If the technician has tested and cleaned the sunroof drain lines, and water is still leaking, it could be caused by a disconnected sunroof drain line. Attached to the underside of the sunroof drain holes will be a drain line which routes the water down to a lower point on the exterior of the car where the water can drain without causing damage.

This drain line is typically rubber hose. On one end, it is attached to a fitting underneath the sunroof drain hole. On the other end, it is attached to a fitting where the water drains underneath the car. If either end of the hose becomes detached from one of these fittings, water will not be directed where it is supposed to, resulting in a leak. If the leak is up high, the drain tube probably disconnected from the sunroof track channel. If the leak is low in the car, the sunroof drain hose is probably disconnected from the drain fitting where the water exits to the outside of the vehicle.

disconnected-sunroof-drain-line

Glass.com always recommends having your car serviced by a trained professional and not to try to perform work yourself. Here are the steps a professional might take of how to fix a disconnected sunroof drain line:

  1. Locate the drain holes in the sunroof.
  2. Pour a small amount of water into the drain holes using a water bottle or plastic cup in order to determine where the leak originates.
  3. If the leak is high, access underside of sunroof track, usually by dropping headliner.
  4. If the leak is low, access drain fitting, usually by removing trim panels or pulling back carpeting.
  5. Reattach drain hose to fitting; new clamp may need to be installed.
  6. Re-test drain holes and repeat as necessary.

Where to get a Sunroof Leak Fixed

If your sunroof is leaking, there are a number of ways to get it fixed. Your local glass shop should be the first place you try. Use Glass.com to locate a local glass shop near you. Keep in mind, not all glass shops service sunroofs, so you’ll want to call ahead of time to double check.

If there aren’t any glass shops in your area that service sunroofs, Try your local mechanic. He or she should have knowledge about how a sunroof operates and the steps needed to fix it.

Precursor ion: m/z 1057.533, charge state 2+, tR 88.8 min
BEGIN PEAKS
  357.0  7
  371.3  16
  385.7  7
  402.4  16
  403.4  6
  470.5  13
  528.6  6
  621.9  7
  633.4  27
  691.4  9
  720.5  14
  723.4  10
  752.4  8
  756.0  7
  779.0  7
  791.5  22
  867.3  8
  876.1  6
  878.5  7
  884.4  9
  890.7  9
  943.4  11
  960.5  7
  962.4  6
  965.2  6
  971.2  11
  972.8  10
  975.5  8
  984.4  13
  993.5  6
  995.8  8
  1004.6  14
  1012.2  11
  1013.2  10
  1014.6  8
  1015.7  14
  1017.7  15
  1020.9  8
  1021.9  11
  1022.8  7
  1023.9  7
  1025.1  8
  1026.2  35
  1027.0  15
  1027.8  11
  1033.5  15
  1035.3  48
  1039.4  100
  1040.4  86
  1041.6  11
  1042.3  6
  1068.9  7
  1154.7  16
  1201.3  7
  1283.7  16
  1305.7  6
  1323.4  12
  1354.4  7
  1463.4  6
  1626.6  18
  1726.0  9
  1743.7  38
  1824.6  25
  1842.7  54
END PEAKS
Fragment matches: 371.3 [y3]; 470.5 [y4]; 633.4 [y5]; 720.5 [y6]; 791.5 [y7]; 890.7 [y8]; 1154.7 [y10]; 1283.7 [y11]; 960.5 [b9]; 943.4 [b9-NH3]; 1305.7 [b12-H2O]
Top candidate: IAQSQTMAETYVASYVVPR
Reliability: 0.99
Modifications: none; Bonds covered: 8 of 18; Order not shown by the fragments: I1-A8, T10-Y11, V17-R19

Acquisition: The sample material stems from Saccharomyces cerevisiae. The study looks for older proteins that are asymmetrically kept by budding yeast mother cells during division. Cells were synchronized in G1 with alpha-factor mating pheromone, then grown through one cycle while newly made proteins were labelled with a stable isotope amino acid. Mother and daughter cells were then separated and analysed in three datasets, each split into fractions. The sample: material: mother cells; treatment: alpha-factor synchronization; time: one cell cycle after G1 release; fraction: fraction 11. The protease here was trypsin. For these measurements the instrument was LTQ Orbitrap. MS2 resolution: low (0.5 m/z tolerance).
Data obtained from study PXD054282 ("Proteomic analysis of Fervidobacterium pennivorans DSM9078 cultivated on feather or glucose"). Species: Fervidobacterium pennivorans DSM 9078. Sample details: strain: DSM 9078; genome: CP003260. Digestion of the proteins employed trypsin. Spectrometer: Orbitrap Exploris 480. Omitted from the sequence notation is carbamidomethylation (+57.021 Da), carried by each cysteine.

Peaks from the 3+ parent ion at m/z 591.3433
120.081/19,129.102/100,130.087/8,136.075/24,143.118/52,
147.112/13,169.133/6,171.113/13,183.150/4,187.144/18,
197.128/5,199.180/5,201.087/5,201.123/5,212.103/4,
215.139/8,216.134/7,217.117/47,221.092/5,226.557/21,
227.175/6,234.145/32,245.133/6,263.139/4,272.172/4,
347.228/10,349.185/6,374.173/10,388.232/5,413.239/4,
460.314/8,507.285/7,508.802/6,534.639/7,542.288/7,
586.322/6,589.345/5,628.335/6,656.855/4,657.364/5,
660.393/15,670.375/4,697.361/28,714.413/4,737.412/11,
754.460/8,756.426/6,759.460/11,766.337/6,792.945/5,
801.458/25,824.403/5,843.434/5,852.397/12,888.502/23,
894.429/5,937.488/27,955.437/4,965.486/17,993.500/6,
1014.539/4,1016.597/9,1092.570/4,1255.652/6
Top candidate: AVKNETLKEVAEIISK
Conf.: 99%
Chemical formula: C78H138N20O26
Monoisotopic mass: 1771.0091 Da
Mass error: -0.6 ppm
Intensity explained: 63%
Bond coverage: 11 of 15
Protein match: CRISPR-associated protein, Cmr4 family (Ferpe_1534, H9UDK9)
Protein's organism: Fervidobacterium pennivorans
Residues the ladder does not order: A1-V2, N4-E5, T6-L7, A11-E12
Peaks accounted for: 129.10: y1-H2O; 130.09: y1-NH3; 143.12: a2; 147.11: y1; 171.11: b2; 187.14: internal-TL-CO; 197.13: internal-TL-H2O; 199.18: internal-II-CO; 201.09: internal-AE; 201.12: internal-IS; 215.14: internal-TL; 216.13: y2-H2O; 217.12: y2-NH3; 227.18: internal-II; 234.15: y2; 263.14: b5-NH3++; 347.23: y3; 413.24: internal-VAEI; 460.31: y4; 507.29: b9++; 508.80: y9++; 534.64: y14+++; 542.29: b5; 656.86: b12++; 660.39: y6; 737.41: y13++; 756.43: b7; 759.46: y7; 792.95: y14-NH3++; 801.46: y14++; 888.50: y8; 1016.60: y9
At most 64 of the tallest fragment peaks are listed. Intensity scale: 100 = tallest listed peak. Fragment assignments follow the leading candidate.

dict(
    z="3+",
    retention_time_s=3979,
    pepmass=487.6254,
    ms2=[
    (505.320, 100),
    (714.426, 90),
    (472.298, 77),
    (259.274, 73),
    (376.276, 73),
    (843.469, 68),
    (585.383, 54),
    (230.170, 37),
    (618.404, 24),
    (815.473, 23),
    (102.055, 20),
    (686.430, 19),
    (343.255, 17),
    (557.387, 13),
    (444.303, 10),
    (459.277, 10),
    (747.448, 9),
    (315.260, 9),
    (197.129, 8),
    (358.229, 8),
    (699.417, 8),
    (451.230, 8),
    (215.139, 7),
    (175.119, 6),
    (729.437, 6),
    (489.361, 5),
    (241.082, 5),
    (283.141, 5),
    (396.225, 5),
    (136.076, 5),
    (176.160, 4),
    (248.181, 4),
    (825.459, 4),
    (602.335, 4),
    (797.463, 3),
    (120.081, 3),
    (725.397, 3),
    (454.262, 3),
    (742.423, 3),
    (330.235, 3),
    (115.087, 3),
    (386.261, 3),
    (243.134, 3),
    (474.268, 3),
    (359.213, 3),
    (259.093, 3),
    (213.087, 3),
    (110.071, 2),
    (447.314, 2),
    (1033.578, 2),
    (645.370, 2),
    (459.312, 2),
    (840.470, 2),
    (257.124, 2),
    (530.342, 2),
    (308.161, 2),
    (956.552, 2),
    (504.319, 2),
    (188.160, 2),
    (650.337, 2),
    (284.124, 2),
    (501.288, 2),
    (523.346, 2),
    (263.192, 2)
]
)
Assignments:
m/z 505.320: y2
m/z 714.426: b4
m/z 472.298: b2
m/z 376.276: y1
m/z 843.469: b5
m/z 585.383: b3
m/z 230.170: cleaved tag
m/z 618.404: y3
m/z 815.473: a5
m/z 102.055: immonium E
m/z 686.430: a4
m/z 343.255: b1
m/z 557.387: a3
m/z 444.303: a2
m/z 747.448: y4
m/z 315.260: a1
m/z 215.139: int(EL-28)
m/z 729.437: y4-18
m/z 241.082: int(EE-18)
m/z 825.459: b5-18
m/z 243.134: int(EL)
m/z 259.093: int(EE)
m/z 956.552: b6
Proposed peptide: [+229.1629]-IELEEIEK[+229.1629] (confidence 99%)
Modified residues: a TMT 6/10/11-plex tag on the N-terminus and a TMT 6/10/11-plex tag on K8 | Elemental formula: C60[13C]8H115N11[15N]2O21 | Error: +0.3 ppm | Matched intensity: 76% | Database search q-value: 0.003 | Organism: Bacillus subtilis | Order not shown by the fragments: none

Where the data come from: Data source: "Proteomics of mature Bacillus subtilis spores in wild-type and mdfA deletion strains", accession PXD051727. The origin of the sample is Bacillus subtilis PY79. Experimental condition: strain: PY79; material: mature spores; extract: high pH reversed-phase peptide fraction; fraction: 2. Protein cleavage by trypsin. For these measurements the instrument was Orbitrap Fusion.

Lastly, you can take your car to the dealership to have it serviced. The mechanics are your dealership should have an intimate knowledge of your make and models since they specialize in these cars.

Where to get Sunroof Glass Replaced

If your sunroof happens to be leaking because the glass is broken, the above steps won’t be of much help to you. You’ll need to get the glass in your sunroof replaced as soon as possible. Don’t worry though, Glass.com makes this an easy hassle-free process. Simply go to Glass.com, type in your zip code, enter your car’s year, make and model, then complete the booking with our affiliate that services your area. We’ll just need some basic contact info and there’s no obligation.

We hope this information helps you fix your sunroof’s leak in order to get your car back on the road!

 

© 2019 Glass.com Inc. All Rights Reserved. No reproduction without expressed written permission. Questions? Contact info@glass.com.

Glass.com attempts to provide accurate information but cannot be held liable for any information provided or omitted.  You should always work with a licensed, insured and reputable glass shop that can assess your specific needs and local building codes and offer professional services. Never attempt to cut, install, or otherwise work with glass yourself. All content is provided on an informational basis only.

2 responses to “How to Fix a Sunroof Leak”

  1. Does not answer my question. My moon roof allows air to make noise around the front only at 30 + miles per hour

    • Hi Linda,

      Air leaks are certainly different than water leaks. However, some of the steps in this article still hold true. First, give your sunroof a good cleaning to remove any debris or buildup which could cause a bad seal. Next, inspect the gasketing around the sunroof to see if there is any visible damage or if it looks excessively worn. If all looks good, the track may need an adjustment to seat the sunroof properly. Hopefully this was a factory installed sunroof and not one the was installed aftermarket? Aftermarket sunroof installations can be done well, but not all turn out perfect because there isn’t the same quality control that occurs during assembly line manufacturing.